Muay Thai Skill vs Strength & Conditioning

How Muay Thai fighters should best spend their training time is a common debate, and one often biased by opinion based on limited experience of either Muay Thai or strength and conditioning (S&C) training.

I hope as both a strength & conditioning coach and Muay Thai coach/fighter, I’m able to offer a balanced view on the relative importance of both training modalities to your ability in the ring – based on both theoretical knowledge and practical experience (which continues to grow everyday).

To crystallise what Muay Thai technical skill training and strength and conditioning bring to the party, I’ll begin by using a motor racing team analogy.

Strength and conditioning is like taking a racing car into the workshop and increasing the size and power of the engine, improving the fuel economy, fuel tank capacity, upgrading the brakes, suspension and tyres etc. Both improving the car’s performance and making it more robust and less likely to breakdown. Whereas Muay Thai technical skill training is like getting the most talented driver and placing him in that car.

I hope you can see that both aspects are important, both are critical to winning or losing. Arguing that one is superior to the other is naïve. The best technical tactician can’t win a race in small family hatchback against high performance sports cars, just as a learner driver in a sports car can’t expect to make it quickly around a lap of the track without crashing.

New boxers can lack sufficient strength, stability or mobility to even practice Muay Thai correctly in the first place. This not only prevents correctly patterned skill rehearsal, but also exposes the fighter to an unnecessary injury risk. For individuals that fall into this category, S&C training provides them with the physical qualities required to begin training in Muay Thai.

Once a fighter is sufficiently prepared to undertake Muay Thai training, technical skill will become a focus (and be an obvious differentiating factor between new boxers). Hours of skilled, purposeful practice is essential for both gaining  technical skill and tactical advantage, and for efficient, skilled movement. It will do you no good to remain focused on getting stronger if you lack the proficiency to use your current strength correctly.

However, it’s a big mistake is to believe you can continue to develop the required cardiovascular fitness, strength and speed etc. by simply practising Muay Thai. After initial gains, you must seek other training modalities to bring about further improvements.

As your Muay Thai career advances, differences in technical skill level are less pronounced and physical capabilities become increasingly important… you need to make sure your racing car is just as highly tuned (or even better) than your opponent’s.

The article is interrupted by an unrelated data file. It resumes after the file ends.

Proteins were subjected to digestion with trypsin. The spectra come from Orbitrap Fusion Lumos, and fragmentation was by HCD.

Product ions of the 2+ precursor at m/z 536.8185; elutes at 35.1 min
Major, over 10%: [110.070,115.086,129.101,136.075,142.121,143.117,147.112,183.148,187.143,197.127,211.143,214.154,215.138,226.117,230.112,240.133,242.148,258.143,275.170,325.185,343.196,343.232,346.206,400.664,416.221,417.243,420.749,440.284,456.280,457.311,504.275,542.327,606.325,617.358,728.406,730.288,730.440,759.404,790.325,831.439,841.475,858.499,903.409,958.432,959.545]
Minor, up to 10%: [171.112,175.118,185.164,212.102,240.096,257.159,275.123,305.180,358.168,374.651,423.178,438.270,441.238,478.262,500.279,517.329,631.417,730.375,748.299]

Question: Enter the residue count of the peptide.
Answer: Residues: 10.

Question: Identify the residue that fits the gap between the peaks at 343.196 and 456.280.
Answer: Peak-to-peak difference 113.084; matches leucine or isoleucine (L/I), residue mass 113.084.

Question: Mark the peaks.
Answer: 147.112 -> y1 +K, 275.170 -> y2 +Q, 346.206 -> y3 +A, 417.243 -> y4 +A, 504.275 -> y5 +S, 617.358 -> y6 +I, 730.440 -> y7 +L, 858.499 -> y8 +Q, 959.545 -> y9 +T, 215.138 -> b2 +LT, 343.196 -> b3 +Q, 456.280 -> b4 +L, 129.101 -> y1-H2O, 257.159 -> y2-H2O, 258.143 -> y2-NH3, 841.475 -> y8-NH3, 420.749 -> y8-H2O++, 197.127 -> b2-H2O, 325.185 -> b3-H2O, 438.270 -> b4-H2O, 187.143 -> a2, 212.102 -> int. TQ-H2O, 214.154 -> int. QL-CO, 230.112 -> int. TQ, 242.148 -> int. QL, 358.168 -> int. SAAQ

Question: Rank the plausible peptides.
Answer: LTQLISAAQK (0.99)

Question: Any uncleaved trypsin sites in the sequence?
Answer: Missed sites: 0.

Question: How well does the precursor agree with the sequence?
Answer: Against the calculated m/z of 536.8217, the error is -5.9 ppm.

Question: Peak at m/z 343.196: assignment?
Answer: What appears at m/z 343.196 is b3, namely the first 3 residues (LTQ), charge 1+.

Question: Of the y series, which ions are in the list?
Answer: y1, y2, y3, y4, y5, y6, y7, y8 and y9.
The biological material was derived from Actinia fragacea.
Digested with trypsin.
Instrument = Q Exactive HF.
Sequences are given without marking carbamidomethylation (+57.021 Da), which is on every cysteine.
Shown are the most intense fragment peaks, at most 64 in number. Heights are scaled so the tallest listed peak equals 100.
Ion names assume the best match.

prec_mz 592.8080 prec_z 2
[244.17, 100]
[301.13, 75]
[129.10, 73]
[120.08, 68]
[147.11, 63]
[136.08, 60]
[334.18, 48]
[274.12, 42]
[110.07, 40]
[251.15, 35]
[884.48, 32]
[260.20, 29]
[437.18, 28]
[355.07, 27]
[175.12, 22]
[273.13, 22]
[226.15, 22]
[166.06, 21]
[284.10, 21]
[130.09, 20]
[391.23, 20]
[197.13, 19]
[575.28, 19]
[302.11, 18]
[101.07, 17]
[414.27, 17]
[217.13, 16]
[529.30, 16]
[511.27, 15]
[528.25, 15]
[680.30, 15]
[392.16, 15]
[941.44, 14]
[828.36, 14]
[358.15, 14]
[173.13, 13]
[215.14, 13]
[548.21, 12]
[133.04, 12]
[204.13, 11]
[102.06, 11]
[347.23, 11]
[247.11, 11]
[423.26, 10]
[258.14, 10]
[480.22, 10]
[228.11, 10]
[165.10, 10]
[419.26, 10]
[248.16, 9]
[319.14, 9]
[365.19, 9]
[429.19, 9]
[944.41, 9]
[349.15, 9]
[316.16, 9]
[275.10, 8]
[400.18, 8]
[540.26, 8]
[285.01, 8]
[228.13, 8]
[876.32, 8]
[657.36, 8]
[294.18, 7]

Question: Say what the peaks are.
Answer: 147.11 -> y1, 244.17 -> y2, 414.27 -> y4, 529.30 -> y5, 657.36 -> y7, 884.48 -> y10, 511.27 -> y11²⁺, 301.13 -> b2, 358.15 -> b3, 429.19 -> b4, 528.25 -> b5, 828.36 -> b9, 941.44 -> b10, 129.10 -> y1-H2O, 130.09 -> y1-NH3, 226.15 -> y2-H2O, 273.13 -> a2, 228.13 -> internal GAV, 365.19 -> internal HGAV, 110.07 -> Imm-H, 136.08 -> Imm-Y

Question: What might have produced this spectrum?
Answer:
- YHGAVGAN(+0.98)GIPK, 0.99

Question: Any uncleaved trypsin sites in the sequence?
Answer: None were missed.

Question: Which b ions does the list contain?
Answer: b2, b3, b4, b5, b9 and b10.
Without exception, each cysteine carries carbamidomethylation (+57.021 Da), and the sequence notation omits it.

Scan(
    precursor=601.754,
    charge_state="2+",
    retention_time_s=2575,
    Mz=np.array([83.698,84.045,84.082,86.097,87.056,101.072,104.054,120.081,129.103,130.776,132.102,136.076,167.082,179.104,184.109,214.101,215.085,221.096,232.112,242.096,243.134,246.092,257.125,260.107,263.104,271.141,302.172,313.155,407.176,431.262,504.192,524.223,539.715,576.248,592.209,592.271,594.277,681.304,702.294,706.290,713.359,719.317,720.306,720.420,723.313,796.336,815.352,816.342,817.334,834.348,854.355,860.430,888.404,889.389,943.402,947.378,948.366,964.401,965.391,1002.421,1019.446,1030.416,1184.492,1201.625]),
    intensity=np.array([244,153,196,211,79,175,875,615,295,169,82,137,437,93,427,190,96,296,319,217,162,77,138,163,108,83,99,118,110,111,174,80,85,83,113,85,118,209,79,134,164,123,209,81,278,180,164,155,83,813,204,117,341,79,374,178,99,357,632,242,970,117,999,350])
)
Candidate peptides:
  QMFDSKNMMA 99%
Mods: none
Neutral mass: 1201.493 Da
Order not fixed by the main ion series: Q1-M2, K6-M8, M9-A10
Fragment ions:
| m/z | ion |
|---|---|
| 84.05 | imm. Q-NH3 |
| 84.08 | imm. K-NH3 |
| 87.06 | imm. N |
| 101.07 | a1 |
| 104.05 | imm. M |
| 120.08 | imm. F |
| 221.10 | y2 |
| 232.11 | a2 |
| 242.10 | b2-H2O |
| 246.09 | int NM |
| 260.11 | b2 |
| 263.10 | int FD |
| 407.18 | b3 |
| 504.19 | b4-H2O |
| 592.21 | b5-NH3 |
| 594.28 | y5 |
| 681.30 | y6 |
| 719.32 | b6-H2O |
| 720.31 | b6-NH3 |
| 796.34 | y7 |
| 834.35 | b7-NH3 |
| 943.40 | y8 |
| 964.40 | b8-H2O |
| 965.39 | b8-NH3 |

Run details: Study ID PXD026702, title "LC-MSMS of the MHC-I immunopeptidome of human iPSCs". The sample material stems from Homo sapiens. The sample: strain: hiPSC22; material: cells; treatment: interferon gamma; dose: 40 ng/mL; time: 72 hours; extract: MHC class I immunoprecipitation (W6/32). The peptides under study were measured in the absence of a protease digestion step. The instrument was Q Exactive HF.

The problem here though, is that unlike tuning up a car, you can’t build physical capability overnight with some last-minute overtime by the team of mechanics. Your body can only develop as a result of systematic, progressive overload over a long period of time. The earlier you start S&C training, the greater potential you have for hitting that race with a better car than your opponent.

To be the best fighter you can be, you must use a holistic approach with a shifting emphasis. Respect the contribution that all aspects of your training make to you as a fighter, and practice both S&C and technical Muay Thai from the start.


  1. pablo February 3, 2014 at 9:19 pm - Reply

    hey don!

    so i’m relatively new to both S&C (i’m around the novice level on the strength standards chart on and muay thai (training for ~4 months). my current regime is MT mon/wed/fri and S&C tues/thurs. when you talk about S&C being the absolute foundation for MT, do you suggest i switch around to S&C 3x per week and MT 2x per week?

    p.s. i’m using your S&C routine you posted a few months back. “building functional muscle for MT”


    • DonHeatrick February 7, 2014 at 10:47 pm - Reply

      Hi Pablo,
      2x S&C sessions per week will be sufficient to build a sound foundation for your Muay Thai practice. A S&C priority is only required if you lack sufficient strength and/or stability to perform Muay Thai skill correctly. After that, it’s important to remember that Thai boxing training is the priority and S&C plays a support role (although a very important one). I recommend 2-3 strength/power sessions per week for progression, 1 session per week for maintenance only.

  2. […] by the Muay Thai Skill vs Strength & Conditioning post, Sam wondered if the need for specific strength and conditioning training ever becomes redundant, […]

  3. […] Let’s begin with Olympic lifting. It’s the most effective way of developing power at the strength-speed end of the curve, IF an athlete can properly execute them. In my opinion, it’s  important to have technical Olympic lifting coaching. These are skilled movements requiring lots of practice. Without good movement mechanics, you’ll develop bad movement patterns that don’t transfer well to Muay Thai and will most likely injure you. Always remember we’re Thai boxers first, not Olympic lifters. Strength and conditioning work plays a supporting role (although an important one). […]

  4. […] Physical conditioning and technical skill […]

  5. wizzer November 16, 2014 at 1:49 am - Reply

    thai clinch is directly related to greco roman clinch.

    study greco pummeling and hand fighting.

    this could be well documented in english vs some gruting noise and stick figures.

  6. Muay Thai Weight Class Mismatch? - August 28, 2016 at 8:13 pm - Reply

    […] And it’s a shame, because it’s just as important to develop your athletic foundation as it is your fight skill and fight IQ. […]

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